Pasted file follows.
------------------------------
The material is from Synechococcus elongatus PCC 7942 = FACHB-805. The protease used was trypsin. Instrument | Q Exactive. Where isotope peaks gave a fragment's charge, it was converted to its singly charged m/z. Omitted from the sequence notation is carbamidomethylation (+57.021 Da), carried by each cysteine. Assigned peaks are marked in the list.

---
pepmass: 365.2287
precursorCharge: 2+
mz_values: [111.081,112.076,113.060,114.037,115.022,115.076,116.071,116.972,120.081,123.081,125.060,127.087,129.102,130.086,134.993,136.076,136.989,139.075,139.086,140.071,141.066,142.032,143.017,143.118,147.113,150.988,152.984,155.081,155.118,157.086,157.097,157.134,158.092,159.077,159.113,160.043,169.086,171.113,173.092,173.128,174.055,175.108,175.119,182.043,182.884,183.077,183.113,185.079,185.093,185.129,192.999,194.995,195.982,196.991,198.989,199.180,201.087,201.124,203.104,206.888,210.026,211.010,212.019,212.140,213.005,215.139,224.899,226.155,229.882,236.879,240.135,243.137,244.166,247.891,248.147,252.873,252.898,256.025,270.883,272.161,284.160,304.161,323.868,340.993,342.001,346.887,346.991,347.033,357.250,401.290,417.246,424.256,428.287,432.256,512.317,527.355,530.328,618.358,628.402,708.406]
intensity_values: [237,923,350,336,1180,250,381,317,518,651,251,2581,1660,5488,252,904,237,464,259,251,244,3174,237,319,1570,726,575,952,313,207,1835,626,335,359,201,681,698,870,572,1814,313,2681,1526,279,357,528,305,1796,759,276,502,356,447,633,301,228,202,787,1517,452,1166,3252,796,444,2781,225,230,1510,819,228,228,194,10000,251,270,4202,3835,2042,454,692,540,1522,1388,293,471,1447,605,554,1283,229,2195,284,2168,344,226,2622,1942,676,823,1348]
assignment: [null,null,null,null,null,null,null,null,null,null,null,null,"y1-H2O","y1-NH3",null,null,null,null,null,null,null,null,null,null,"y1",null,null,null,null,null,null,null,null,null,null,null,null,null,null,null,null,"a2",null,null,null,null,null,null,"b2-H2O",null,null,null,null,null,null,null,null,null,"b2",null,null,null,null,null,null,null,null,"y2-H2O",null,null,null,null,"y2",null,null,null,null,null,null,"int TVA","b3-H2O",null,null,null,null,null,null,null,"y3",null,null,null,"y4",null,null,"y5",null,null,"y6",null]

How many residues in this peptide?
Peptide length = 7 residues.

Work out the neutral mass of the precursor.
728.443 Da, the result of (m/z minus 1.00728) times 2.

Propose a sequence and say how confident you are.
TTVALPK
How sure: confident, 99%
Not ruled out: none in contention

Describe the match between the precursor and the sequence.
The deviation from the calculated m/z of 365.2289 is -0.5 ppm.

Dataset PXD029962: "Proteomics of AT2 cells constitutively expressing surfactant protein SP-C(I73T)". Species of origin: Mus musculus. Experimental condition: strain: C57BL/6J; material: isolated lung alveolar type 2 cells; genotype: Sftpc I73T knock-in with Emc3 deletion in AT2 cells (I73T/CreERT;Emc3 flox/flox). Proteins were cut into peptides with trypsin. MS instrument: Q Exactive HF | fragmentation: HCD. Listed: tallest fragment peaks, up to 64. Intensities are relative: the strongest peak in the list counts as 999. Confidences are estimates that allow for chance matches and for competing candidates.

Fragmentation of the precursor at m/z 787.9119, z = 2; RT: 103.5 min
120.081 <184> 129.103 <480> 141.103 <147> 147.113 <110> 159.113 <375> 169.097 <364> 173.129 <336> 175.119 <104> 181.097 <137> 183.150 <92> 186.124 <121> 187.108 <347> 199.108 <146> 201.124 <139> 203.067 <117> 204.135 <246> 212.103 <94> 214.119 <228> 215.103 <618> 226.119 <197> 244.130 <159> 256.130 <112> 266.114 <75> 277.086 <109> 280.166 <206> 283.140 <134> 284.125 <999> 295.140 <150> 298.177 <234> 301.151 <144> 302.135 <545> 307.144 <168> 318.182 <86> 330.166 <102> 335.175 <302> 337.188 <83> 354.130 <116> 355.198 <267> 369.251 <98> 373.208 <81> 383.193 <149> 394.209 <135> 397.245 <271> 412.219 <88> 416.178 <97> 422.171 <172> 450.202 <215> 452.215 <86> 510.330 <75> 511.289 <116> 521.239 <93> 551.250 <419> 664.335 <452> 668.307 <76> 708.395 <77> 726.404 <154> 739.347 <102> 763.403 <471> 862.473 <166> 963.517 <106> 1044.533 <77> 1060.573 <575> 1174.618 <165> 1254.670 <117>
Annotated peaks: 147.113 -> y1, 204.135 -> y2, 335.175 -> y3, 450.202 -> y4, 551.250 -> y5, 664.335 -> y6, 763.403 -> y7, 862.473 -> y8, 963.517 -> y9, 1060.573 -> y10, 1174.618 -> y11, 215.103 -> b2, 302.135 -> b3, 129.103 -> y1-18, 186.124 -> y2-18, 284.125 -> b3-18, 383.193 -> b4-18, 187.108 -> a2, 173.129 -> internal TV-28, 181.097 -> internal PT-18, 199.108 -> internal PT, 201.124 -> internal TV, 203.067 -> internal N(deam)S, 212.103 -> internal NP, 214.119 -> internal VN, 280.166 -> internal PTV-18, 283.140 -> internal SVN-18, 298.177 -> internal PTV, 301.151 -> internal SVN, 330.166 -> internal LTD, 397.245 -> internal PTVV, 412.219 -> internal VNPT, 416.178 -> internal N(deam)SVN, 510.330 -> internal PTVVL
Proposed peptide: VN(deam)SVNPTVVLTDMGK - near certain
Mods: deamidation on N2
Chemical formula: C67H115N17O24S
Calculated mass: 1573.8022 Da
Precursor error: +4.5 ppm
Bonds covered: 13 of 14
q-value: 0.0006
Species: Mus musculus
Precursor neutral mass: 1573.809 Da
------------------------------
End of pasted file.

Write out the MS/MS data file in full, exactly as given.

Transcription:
The material is from Synechococcus elongatus PCC 7942 = FACHB-805. The protease used was trypsin. Instrument | Q Exactive. Where isotope peaks gave a fragment's charge, it was converted to its singly charged m/z. Omitted from the sequence notation is carbamidomethylation (+57.021 Da), carried by each cysteine. Assigned peaks are marked in the list.

---
pepmass: 365.2287
precursorCharge: 2+
mz_values: [111.081,112.076,113.060,114.037,115.022,115.076,116.071,116.972,120.081,123.081,125.060,127.087,129.102,130.086,134.993,136.076,136.989,139.075,139.086,140.071,141.066,142.032,143.017,143.118,147.113,150.988,152.984,155.081,155.118,157.086,157.097,157.134,158.092,159.077,159.113,160.043,169.086,171.113,173.092,173.128,174.055,175.108,175.119,182.043,182.884,183.077,183.113,185.079,185.093,185.129,192.999,194.995,195.982,196.991,198.989,199.180,201.087,201.124,203.104,206.888,210.026,211.010,212.019,212.140,213.005,215.139,224.899,226.155,229.882,236.879,240.135,243.137,244.166,247.891,248.147,252.873,252.898,256.025,270.883,272.161,284.160,304.161,323.868,340.993,342.001,346.887,346.991,347.033,357.250,401.290,417.246,424.256,428.287,432.256,512.317,527.355,530.328,618.358,628.402,708.406]
intensity_values: [237,923,350,336,1180,250,381,317,518,651,251,2581,1660,5488,252,904,237,464,259,251,244,3174,237,319,1570,726,575,952,313,207,1835,626,335,359,201,681,698,870,572,1814,313,2681,1526,279,357,528,305,1796,759,276,502,356,447,633,301,228,202,787,1517,452,1166,3252,796,444,2781,225,230,1510,819,228,228,194,10000,251,270,4202,3835,2042,454,692,540,1522,1388,293,471,1447,605,554,1283,229,2195,284,2168,344,226,2622,1942,676,823,1348]
assignment: [null,null,null,null,null,null,null,null,null,null,null,null,"y1-H2O","y1-NH3",null,null,null,null,null,null,null,null,null,null,"y1",null,null,null,null,null,null,null,null,null,null,null,null,null,null,null,null,"a2",null,null,null,null,null,null,"b2-H2O",null,null,null,null,null,null,null,null,null,"b2",null,null,null,null,null,null,null,null,"y2-H2O",null,null,null,null,"y2",null,null,null,null,null,null,"int TVA","b3-H2O",null,null,null,null,null,null,null,"y3",null,null,null,"y4",null,null,"y5",null,null,"y6",null]

How many residues in this peptide?
Peptide length = 7 residues.

Work out the neutral mass of the precursor.
728.443 Da, the result of (m/z minus 1.00728) times 2.

Propose a sequence and say how confident you are.
TTVALPK
How sure: confident, 99%
Not ruled out: none in contention

Describe the match between the precursor and the sequence.
The deviation from the calculated m/z of 365.2289 is -0.5 ppm.

Dataset PXD029962: "Proteomics of AT2 cells constitutively expressing surfactant protein SP-C(I73T)". Species of origin: Mus musculus. Experimental condition: strain: C57BL/6J; material: isolated lung alveolar type 2 cells; genotype: Sftpc I73T knock-in with Emc3 deletion in AT2 cells (I73T/CreERT;Emc3 flox/flox). Proteins were cut into peptides with trypsin. MS instrument: Q Exactive HF | fragmentation: HCD. Listed: tallest fragment peaks, up to 64. Intensities are relative: the strongest peak in the list counts as 999. Confidences are estimates that allow for chance matches and for competing candidates.

Fragmentation of the precursor at m/z 787.9119, z = 2; RT: 103.5 min
120.081 <184> 129.103 <480> 141.103 <147> 147.113 <110> 159.113 <375> 169.097 <364> 173.129 <336> 175.119 <104> 181.097 <137> 183.150 <92> 186.124 <121> 187.108 <347> 199.108 <146> 201.124 <139> 203.067 <117> 204.135 <246> 212.103 <94> 214.119 <228> 215.103 <618> 226.119 <197> 244.130 <159> 256.130 <112> 266.114 <75> 277.086 <109> 280.166 <206> 283.140 <134> 284.125 <999> 295.140 <150> 298.177 <234> 301.151 <144> 302.135 <545> 307.144 <168> 318.182 <86> 330.166 <102> 335.175 <302> 337.188 <83> 354.130 <116> 355.198 <267> 369.251 <98> 373.208 <81> 383.193 <149> 394.209 <135> 397.245 <271> 412.219 <88> 416.178 <97> 422.171 <172> 450.202 <215> 452.215 <86> 510.330 <75> 511.289 <116> 521.239 <93> 551.250 <419> 664.335 <452> 668.307 <76> 708.395 <77> 726.404 <154> 739.347 <102> 763.403 <471> 862.473 <166> 963.517 <106> 1044.533 <77> 1060.573 <575> 1174.618 <165> 1254.670 <117>
Annotated peaks: 147.113 -> y1, 204.135 -> y2, 335.175 -> y3, 450.202 -> y4, 551.250 -> y5, 664.335 -> y6, 763.403 -> y7, 862.473 -> y8, 963.517 -> y9, 1060.573 -> y10, 1174.618 -> y11, 215.103 -> b2, 302.135 -> b3, 129.103 -> y1-18, 186.124 -> y2-18, 284.125 -> b3-18, 383.193 -> b4-18, 187.108 -> a2, 173.129 -> internal TV-28, 181.097 -> internal PT-18, 199.108 -> internal PT, 201.124 -> internal TV, 203.067 -> internal N(deam)S, 212.103 -> internal NP, 214.119 -> internal VN, 280.166 -> internal PTV-18, 283.140 -> internal SVN-18, 298.177 -> internal PTV, 301.151 -> internal SVN, 330.166 -> internal LTD, 397.245 -> internal PTVV, 412.219 -> internal VNPT, 416.178 -> internal N(deam)SVN, 510.330 -> internal PTVVL
Proposed peptide: VN(deam)SVNPTVVLTDMGK - near certain
Mods: deamidation on N2
Chemical formula: C67H115N17O24S
Calculated mass: 1573.8022 Da
Precursor error: +4.5 ppm
Bonds covered: 13 of 14
q-value: 0.0006
Species: Mus musculus
Precursor neutral mass: 1573.809 Da